The House and the Senate are getting close to reconciling their respective tax bills, with lawmakers and congressional staffers pulling all-nighters to try revise key aspects of the legislation. For instance, there have been discussions about setting the top individual tax rate at 37%, lower than the current 39.6% and down from the Senate’s plan to set it at 38.5%.
Another potential revision is changing the corporate tax rate to 21% instead of the 20% proposed by both the House and the Senate and way down from the current corporate rate of 35%. President Trump initially sought a 15% rate, but then demanded it go no higher than 20%; he eventually, though, was open to a corporate rate of up to 22%.
If this bill passes, it would be a huge win for U.S. corporations, especially iPhone maker Apple AAPL. According to Richard Waters and Tom Braithwaite at the Financial Times, Apple could stand to make as much as $47 billion from the Republican tax legislation.
Here’s how that number was calculated: Apple, under current tax laws, would have to shell out $78.1 billion in order to bring its $252 billion in foreign cash and investments back to the U.S. But under the Senate plan, the company would only have to pay $31.4 billion on its past overseas earnings. That difference equals a $47 billion windfall.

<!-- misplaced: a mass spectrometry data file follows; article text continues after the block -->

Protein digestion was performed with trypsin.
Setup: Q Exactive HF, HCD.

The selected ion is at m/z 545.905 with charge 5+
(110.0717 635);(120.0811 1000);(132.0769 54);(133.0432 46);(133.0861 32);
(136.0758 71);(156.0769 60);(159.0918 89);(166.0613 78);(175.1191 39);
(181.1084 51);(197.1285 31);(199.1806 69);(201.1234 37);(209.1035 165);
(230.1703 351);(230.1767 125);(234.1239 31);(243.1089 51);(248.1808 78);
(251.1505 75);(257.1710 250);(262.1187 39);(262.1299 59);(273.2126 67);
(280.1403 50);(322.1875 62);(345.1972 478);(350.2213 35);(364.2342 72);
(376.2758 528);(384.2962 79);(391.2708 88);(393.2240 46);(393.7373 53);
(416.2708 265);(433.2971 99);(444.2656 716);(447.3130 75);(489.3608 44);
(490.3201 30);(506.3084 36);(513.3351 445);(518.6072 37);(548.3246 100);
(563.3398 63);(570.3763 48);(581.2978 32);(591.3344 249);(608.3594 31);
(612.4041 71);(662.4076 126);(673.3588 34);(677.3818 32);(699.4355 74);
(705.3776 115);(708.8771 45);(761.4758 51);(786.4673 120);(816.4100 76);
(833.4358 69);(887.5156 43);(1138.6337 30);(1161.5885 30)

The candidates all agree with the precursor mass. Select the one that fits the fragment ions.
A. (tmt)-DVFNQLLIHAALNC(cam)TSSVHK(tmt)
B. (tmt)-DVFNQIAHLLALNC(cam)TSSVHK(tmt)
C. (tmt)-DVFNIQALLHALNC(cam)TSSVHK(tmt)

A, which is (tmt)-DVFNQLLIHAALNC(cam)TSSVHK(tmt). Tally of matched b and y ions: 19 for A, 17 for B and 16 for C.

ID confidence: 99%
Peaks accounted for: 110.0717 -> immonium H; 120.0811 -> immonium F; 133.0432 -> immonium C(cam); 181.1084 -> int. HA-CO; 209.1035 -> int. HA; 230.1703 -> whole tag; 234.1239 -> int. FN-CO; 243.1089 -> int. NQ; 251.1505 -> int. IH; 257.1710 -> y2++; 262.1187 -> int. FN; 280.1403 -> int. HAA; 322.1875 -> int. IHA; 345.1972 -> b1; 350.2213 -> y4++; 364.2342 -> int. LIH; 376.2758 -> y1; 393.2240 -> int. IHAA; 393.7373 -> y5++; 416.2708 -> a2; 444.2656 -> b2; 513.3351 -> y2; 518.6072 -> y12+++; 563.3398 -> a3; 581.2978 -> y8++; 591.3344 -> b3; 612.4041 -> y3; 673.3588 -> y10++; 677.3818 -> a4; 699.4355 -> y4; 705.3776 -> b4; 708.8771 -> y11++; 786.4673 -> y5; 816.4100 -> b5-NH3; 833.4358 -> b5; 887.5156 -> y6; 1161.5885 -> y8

Apple is known for setting aside funds in case it needs to pay any potential tax bills, and it’s important to note that the company would only receive this multi-billion-dollar windfall if it chose to move the $252 billion it has stashed overseas and after it pays the U.S. government billions of dollars in taxes.
This “in case of emergency” tax fund, in addition to the fact that Apple is the most valuable company in the world, is why the Times decided to focus on the company for its analysis.
Taking a look how Apple and CEO Tim Cook would use this repatriated money is also important. Members of the GOP claim that companies who bring back profits from overseas will boost U.S. tax revenue and benefit the economy by creating jobs, but the company would likely put this money into stock buybacks and dividends for their shareholders instead.
Apple, of course, is not only the company that could significantly benefit from the tax bill. PC leader Microsoft MSFT also holds a good chunk of profits overseas—around $132 billion—but Apple stands to gain the most, as it has nearly double that profit amount overseas.
While these numbers are based on the Senate’s plan of a 20% corporate rate, the eventual profit amount Apple could reap is huge. “Overall, companies like Apple will be happy with [the bill]. They are a getting a territorial system and a lower rate. It’s a good deal,” Villanova University tax professor Richard Harvey told the Times.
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